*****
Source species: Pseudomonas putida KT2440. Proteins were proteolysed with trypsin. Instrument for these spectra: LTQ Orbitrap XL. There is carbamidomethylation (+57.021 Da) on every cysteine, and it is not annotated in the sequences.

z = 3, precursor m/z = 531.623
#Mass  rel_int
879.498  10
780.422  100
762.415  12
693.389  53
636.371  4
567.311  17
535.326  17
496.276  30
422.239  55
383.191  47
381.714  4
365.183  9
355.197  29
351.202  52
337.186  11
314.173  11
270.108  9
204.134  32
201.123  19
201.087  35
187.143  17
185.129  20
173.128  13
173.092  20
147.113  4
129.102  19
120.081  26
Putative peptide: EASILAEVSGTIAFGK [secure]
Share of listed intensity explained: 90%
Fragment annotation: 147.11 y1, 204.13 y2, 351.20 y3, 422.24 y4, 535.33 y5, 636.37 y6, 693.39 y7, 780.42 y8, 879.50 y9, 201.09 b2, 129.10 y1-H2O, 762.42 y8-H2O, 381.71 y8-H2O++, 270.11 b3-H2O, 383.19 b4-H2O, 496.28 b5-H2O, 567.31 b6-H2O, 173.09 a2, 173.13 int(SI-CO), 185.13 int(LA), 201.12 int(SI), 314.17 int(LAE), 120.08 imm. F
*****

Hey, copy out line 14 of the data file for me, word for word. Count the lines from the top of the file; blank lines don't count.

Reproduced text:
381.714  4